The truth of the matter is that nobody is really sure in government. Telstra is going to be sold but what will the money be spent on beyond repairing the country? What we do see are rural communities in decline, country town dying and youth suicide. We understand that the impact of the global economic flows will mean that more people will be forced to leave their place and community in the river country. Economists call this process 'structural adjustment' and they are willing to do a quick cost benefit analysis and toss a bit of compensation to the losers. This goes by the name of drought relief. It is sless sucking on the socialist than paying out those who have no future and forgetting about them. I guess its a bit like what the Hawke-Keating Government did in the 1980s when it reduced tariff protection, thousands were thrown out of work and states like South Australia were derided as rust buckets without any get up and go.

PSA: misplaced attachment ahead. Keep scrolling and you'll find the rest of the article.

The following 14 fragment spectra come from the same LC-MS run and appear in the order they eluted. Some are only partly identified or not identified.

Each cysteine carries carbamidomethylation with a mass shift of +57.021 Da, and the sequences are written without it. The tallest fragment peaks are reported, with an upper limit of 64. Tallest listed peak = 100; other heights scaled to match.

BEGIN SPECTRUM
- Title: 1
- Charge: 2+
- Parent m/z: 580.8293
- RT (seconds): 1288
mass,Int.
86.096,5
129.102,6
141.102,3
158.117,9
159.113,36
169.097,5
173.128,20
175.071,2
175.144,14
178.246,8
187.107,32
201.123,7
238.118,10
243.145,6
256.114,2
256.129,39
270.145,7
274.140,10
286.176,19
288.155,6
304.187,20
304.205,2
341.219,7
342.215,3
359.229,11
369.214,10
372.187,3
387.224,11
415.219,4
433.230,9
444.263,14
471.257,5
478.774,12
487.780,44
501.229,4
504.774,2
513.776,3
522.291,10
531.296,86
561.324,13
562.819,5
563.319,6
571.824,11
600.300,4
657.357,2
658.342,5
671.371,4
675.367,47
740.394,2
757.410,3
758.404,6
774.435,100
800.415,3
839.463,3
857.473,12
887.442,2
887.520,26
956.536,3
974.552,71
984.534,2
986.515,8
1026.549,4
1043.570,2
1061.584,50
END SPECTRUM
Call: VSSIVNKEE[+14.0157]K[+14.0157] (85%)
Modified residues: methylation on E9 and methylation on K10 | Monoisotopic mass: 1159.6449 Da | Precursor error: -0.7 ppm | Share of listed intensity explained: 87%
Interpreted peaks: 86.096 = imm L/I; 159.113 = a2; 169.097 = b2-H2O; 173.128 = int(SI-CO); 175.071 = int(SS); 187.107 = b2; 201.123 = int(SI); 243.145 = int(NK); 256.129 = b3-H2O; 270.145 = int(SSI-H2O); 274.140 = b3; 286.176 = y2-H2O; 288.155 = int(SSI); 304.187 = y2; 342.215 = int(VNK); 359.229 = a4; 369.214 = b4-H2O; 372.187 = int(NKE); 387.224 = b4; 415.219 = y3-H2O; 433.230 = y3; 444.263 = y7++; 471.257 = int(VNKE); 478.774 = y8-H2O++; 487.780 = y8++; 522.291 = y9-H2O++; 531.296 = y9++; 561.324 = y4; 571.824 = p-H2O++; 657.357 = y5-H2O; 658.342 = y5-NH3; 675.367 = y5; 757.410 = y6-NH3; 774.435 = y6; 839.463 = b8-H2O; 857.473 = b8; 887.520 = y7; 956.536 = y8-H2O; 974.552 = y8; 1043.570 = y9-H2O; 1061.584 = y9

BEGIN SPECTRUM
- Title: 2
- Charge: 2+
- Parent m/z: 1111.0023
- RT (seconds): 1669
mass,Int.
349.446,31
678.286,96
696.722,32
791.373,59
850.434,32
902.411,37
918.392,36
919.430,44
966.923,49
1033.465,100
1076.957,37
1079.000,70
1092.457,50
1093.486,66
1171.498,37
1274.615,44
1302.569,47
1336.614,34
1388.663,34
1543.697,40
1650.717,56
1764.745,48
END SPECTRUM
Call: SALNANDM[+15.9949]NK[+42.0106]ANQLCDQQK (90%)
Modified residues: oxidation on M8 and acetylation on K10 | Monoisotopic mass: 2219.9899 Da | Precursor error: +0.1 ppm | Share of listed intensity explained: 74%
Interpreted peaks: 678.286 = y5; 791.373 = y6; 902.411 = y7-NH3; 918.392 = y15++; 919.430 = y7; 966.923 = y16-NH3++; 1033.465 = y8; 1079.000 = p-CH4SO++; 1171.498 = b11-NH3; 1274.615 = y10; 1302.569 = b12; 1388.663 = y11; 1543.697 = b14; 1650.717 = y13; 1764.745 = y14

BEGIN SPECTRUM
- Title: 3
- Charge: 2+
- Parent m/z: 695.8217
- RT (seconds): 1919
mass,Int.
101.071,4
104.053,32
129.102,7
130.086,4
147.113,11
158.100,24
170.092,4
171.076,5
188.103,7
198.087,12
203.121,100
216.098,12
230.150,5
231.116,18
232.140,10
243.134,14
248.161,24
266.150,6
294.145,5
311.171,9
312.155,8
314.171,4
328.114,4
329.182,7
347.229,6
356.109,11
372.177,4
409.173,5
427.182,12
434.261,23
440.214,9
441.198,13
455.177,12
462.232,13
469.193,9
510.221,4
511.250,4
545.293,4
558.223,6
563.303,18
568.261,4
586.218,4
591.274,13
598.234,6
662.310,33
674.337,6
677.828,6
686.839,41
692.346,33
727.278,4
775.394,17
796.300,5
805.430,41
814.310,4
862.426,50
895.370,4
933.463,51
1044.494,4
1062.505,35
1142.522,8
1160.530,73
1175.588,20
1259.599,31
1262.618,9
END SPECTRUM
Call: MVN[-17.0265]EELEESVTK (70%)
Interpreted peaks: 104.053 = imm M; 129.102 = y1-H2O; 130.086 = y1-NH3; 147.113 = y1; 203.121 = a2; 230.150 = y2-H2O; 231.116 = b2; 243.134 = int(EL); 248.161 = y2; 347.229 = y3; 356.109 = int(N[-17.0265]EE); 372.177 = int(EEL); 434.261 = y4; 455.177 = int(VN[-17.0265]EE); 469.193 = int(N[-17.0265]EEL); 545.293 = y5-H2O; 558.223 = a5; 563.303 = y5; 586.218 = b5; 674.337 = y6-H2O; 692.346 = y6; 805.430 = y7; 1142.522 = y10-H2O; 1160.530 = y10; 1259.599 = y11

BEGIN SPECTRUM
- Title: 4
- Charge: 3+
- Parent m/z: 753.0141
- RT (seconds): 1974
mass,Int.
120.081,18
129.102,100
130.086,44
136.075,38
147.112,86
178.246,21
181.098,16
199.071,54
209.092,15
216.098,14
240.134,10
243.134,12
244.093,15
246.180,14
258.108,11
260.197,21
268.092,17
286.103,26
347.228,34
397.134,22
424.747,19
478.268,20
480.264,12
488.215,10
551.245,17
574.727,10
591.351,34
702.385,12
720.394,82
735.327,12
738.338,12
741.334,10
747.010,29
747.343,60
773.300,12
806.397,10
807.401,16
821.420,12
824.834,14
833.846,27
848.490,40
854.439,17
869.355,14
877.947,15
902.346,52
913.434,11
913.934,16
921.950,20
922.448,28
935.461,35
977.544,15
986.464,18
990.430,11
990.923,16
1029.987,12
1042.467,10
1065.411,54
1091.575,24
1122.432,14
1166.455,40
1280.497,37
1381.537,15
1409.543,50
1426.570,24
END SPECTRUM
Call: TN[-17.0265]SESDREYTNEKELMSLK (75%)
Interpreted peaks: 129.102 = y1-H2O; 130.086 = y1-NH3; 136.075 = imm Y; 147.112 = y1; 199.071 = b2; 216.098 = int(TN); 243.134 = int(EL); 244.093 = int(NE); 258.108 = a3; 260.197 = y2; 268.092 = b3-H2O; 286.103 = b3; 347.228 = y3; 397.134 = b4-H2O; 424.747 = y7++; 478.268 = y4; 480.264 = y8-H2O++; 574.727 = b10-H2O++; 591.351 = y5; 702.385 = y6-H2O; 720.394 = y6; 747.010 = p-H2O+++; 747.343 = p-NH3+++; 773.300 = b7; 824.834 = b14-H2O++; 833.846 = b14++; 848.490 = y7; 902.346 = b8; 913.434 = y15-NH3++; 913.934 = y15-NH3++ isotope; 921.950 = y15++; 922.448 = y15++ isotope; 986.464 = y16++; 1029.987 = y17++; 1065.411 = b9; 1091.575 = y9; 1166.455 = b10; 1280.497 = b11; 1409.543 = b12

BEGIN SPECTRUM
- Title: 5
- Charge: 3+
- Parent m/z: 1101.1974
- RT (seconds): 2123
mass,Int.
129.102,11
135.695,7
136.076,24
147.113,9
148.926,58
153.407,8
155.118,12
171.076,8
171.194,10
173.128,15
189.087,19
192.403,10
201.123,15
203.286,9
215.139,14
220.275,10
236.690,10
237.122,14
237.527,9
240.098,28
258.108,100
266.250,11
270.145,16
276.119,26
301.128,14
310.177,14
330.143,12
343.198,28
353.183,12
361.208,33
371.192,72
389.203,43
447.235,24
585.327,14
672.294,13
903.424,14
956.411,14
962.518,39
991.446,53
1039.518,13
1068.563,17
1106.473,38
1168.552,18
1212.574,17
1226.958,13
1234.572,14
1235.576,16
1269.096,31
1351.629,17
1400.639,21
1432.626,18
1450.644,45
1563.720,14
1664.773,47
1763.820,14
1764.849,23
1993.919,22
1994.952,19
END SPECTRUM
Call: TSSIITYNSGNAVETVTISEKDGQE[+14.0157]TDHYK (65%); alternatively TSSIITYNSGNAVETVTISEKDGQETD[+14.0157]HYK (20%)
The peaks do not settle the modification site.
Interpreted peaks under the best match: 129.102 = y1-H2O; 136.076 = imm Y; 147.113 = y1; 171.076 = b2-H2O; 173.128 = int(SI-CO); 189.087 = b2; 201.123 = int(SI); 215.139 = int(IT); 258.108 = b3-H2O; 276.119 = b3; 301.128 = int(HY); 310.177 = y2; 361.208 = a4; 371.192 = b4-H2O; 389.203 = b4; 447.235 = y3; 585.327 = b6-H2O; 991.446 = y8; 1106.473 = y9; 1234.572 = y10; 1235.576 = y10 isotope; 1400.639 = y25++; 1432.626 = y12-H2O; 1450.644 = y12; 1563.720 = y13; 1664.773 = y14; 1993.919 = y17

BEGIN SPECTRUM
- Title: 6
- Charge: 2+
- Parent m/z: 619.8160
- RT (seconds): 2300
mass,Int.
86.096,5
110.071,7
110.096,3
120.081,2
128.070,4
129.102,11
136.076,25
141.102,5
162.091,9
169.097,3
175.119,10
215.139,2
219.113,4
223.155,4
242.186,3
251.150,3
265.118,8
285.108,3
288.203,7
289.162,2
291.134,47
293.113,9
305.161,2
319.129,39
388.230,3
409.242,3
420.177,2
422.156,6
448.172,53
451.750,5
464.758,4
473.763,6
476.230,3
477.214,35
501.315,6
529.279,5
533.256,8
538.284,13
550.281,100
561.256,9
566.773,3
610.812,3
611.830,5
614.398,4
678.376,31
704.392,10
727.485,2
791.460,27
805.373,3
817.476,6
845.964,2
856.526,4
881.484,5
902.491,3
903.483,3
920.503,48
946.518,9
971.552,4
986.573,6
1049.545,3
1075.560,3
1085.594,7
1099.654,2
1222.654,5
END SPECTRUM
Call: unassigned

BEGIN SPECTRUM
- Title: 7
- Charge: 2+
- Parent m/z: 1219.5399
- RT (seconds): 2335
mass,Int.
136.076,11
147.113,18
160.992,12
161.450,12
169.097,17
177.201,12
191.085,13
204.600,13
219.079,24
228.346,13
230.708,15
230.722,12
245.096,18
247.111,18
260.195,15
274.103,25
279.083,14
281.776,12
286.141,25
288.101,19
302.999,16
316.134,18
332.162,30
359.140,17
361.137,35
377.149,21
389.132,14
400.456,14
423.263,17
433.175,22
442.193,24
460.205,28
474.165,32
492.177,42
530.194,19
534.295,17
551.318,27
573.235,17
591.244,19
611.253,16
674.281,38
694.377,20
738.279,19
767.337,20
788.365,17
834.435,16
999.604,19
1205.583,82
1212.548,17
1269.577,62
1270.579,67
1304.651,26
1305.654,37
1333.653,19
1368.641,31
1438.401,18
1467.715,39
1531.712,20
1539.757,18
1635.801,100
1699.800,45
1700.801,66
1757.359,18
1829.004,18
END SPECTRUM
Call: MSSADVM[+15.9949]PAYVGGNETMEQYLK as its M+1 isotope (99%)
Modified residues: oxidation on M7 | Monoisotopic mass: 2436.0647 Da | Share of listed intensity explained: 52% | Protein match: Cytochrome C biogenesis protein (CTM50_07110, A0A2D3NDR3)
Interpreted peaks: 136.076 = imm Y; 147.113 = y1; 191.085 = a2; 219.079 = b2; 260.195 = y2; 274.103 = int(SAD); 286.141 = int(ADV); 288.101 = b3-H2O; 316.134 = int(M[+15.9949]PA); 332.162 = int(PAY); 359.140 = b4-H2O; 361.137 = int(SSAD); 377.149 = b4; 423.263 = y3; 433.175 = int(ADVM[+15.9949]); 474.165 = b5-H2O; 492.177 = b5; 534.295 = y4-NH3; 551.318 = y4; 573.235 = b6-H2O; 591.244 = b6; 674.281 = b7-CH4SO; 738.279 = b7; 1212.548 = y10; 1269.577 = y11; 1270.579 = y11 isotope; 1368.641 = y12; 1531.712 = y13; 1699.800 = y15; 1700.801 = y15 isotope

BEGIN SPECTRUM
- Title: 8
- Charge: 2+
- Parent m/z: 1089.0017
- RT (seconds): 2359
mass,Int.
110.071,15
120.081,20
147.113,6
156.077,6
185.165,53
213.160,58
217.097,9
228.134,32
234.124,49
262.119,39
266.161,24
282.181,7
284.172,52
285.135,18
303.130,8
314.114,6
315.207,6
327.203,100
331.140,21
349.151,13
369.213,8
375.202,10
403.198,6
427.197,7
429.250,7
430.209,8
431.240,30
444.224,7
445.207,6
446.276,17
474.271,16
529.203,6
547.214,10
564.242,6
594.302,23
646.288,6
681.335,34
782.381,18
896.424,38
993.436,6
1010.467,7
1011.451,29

Now what is so striking about neoliberal reason is its indifference to the fate of whole communities that are going to be up rooted through a decade-long process of water reform in the Murray-Darling Basin. It is indifferent to the decline of rural communities - because it derides them as closed rural enclaves of reactionary emotionalism that is anti-enlightenment. Yet many people in rural communities do not want to be forced off their land, rejected from the place they have made their home. They belong to the river country. It is their place. So they have to reinvent themselves to create a way of living that cares for and protects the river country whilst enabling them to make a living. Nobody is sure how this can be done. It is what people are talking about and trying to work across the basin.